Who can play? Stonemaier Games suggests 10+. Not for small children, this one, clearly, and my kids aren’t old enough to say whether that 10+ is true. The theme will probably put kids off anyway. Experienced board gamers will have no problems with this. Viticulture is not particularly heavy, and the game flow is fairly simple, so I wouldn’t be too worried about introducing this to casual or occasional gamers, either. Even non-gamers with an open mind and an interest for the wine theme might make a good audience for the game.

Length: Box says 60 minutes and Jamey Stegmaier says that can be true for six-player games as well. Don’t count on that. Our first game took almost two hours (but didn’t particularly drag at any point), and a second three-player game took well over an hour. A slow player will slow down the game a lot, as there are plenty of small actions, and if each action takes a while to think… With fast players and some more experience, 45–60 minutes is probably a realistic timeframe, but not with new players. Also, the game is over when a player reaches 20 points, and I think experienced players will generally finish the games in fewer turns as they are more efficient. The exact moment of the ending can be a surprise, which is fun, as opposed to all those other games with set amount of rounds.

What’s to like: Beautiful art and a meaningful, interesting theme; clever worker placement mechanism with a fluid turn order mechanism; making powerful, efficient card plays; playing with up to six players; the way the game is quite productive and constructive, even when you lose you feel like you achieved something.

What’s not to like: Luck element inherent in the cards, and the frustration of drawing currently-useless cards, like very difficult wine orders in the early game; it’s yet another worker placement game that adds relatively little to the genre and just combines the best ideas from other games; “why I can’t harvest my vines just because those guys did it first?” effect.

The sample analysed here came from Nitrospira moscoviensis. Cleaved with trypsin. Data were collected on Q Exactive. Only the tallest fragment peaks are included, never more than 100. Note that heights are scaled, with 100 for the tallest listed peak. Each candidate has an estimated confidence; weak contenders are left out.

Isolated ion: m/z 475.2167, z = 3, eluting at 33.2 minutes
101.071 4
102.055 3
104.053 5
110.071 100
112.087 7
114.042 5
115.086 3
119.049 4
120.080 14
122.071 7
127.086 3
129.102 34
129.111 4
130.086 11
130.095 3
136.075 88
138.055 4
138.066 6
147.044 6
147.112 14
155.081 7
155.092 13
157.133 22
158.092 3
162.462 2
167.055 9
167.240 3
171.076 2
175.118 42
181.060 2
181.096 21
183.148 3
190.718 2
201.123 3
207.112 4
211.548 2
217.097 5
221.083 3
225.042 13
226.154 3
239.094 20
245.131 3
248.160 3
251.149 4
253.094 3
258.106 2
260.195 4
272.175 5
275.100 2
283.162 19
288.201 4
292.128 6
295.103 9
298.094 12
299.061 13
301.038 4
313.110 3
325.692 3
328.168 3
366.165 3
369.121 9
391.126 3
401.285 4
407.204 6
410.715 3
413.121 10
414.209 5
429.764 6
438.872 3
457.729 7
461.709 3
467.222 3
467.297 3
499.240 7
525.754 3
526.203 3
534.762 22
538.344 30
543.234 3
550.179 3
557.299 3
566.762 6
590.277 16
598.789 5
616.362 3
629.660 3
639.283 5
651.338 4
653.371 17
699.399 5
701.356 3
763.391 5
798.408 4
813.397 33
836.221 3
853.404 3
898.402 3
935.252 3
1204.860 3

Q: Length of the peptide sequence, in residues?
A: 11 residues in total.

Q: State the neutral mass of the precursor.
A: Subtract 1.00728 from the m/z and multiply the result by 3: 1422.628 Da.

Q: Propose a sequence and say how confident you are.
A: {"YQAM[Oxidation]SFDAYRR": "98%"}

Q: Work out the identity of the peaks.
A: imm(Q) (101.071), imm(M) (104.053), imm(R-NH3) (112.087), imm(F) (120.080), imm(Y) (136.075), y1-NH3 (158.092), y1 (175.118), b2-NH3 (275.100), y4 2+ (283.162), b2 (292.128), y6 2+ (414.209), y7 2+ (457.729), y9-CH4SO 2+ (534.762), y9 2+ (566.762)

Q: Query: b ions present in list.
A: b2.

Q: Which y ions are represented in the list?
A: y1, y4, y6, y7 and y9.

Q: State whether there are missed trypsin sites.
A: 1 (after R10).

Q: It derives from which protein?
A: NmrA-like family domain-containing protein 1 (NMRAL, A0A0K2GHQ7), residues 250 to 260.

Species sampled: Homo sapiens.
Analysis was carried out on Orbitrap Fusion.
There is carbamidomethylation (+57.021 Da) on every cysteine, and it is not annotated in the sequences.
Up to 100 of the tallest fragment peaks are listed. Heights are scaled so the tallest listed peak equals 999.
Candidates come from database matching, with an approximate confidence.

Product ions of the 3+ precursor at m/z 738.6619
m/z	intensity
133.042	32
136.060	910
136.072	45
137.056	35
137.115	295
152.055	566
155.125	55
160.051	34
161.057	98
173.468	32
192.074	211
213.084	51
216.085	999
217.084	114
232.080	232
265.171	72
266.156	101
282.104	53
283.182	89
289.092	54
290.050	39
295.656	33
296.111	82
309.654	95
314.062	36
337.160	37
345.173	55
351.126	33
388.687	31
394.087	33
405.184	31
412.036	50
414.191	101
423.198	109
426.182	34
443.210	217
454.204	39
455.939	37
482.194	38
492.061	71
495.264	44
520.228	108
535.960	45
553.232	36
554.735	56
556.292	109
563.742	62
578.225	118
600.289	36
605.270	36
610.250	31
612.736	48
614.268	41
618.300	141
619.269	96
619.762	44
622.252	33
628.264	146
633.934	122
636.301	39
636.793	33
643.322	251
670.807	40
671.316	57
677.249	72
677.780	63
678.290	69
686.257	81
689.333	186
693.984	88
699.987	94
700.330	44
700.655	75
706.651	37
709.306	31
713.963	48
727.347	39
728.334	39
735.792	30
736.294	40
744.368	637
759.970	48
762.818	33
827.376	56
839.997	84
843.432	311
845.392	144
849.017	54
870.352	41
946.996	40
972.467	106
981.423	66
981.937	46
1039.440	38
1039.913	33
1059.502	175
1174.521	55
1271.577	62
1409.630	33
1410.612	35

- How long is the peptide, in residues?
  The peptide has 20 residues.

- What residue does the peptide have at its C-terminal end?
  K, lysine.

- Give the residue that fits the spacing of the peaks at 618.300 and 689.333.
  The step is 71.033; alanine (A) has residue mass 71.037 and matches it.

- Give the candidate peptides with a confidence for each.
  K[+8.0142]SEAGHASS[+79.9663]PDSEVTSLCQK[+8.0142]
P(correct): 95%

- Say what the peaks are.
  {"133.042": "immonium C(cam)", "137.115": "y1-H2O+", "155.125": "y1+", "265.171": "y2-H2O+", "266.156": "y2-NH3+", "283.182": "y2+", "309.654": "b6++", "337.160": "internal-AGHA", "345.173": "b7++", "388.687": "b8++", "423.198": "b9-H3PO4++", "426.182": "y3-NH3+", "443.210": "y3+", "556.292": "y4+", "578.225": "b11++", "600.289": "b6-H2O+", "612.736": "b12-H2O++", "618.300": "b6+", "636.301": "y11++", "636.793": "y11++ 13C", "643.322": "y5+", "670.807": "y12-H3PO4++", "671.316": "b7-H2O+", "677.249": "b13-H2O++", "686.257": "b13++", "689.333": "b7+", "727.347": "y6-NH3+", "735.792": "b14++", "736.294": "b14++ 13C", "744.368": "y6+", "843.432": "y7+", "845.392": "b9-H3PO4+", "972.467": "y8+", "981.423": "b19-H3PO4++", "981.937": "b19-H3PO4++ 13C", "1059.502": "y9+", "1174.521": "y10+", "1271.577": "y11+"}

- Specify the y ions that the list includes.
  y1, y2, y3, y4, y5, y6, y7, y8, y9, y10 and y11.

My verdict: I wouldn’t have bought the game myself; I’m not particularly keen on worker placement games. Viticulture is more evolution than revolution: I don’t think it brings much new to the genre, just combines good mechanisms from other games. Well done, that’s quite something, and I think Viticulture does it well. After my first game, the game felt a bit random, and the cards seemed overly powerful. After the second game, everything clicked better. The cards are powerful, yes, but that’s just why you have to make sure you draw enough cards to get the ones that are good for you.

I don’t think Viticulture is a must-try, but for those who are interested in the wine-making theme, it’s certainly worth checking out. For the fans of worker placement genre it’s another solid game in the genre, with some new ideas and an interesting combination of old ideas. If you don’t like worker placement games, on the other hand, I don’t think Viticulture is going to change that.

On the scale of EnthusiasticSuggestIndifferent or AvoidViticulture gets Suggest for now, but I can see eventually dropping my rating  to Indifferent once I’ve had enough – this is not a keeper for me, but something I’ll enjoy for a while – probably quite enough to justify the price, had I bought this – then move on.